Commenting on the verse above from this week’s portion, environmental educator Matthew Mauser writes in Eco Bible:

“If a person does not live in his or her homeland, if one has no concrete expectation that his or her descendants will be living on the same land, then what reason is there to treat the land properly, to live sustainably, and to ensure that the resources and health of the land will be there for future generations? Human beings are hard-wired with instincts to protect and feed their children. We should feel just as strongly about protecting our land and its health.”

In many ways, “to protect and feed their children” is one of the primary goals and functions of any nationalism. But Mauser ties that inclination to our shared environment, which can be a bridge across divides. We are learning that the world is heating up at a faster rate than originally thought when we started to take the climate crisis seriously. Three weeks ago in Vermont, air quality was at dangerous levels due to fires in Quebec; last week, devastating once-in-a-century floods returned after only 12 years. And Vermont is only one small spot on Earth. We know the area between the Jordan River and the Mediterranean already faces, and will continue to face, greater and greater extreme environmental challenges. The climate crisis will not wait for Israelis and Palestinians to solve their differences.

When we look upon the land solely as a geopolitical instrument, we see one of the major stumbling blocks to any reconciliation between Palestinians and Israelis. However, when we view the land from an environmental perspective – which does not know of political borders – a new framework opens up, and we work with the other out of necessity.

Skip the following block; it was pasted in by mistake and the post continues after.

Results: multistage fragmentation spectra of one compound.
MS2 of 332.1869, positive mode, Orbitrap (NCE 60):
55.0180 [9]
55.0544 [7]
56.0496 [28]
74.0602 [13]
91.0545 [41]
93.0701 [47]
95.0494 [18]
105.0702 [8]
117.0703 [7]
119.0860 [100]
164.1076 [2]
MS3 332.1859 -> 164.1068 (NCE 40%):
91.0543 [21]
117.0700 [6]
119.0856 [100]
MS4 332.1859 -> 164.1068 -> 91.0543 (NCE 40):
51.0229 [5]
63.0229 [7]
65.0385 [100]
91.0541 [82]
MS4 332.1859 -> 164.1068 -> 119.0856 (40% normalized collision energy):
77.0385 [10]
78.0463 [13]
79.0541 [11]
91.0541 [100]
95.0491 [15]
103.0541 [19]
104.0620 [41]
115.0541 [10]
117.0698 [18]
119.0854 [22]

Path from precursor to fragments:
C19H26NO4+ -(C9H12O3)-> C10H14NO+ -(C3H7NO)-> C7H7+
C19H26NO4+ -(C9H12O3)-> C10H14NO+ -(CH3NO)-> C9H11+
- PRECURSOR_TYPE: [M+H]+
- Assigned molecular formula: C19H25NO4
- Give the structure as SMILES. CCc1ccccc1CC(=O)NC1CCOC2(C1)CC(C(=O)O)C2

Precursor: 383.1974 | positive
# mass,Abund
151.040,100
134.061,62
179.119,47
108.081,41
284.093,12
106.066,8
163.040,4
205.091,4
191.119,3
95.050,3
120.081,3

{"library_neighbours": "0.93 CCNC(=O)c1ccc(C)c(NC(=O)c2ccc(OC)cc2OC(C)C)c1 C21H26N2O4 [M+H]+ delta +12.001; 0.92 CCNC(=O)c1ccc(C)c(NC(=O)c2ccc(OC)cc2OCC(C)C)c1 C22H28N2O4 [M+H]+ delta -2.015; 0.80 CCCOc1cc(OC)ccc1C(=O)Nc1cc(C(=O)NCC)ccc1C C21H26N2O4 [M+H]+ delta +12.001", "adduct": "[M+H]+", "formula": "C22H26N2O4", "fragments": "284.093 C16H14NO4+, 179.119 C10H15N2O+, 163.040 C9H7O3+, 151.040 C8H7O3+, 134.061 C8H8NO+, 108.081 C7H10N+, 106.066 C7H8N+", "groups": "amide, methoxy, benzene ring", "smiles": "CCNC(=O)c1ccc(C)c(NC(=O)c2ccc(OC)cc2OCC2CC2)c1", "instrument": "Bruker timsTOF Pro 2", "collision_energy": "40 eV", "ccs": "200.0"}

This has been the working model of the Arava Institute for Environmental Studies (AIES) for more than a quarter of a century. At AIES Israelis, Palestinians, Jordanians, Moroccans, and international college students and researchers study and work together on those shared environmental risks. Located on Kibbutz Ketura, the Arava Institute is directed by Tareq Abu-Hamed, a Palestinian.

In recent years, it has become common in the United States to begin an event with the following statement: “We would like to begin by acknowledging that the land on which we gather is the occupied/unceded/seized territory of the _________ people.”

That approach attempts to address a wrong done in the name of nationalism and prompts an important reckoning for any nationalism. However, it misses a very important point. It comes from a very anthropocentric perspective. If anything, the global climate crisis reminds us that we need to broaden our sense of self and home when it comes to both nationalism and the environment. At the Arava Institute, we say “Nature knows no borders.” This is not a panacea approach that makes political and national differences disappear, but it does allow for different human relationships to emerge so that differences between all of us have a better chance of being resolved. ■

The writer, a Reconstructionist rabbi, is rabbi emeritus of the Israel Congregation in Manchester Center, Vermont. He teaches at the Arava Institute for Environmental Studies at Kibbutz Ketura and at Bennington College.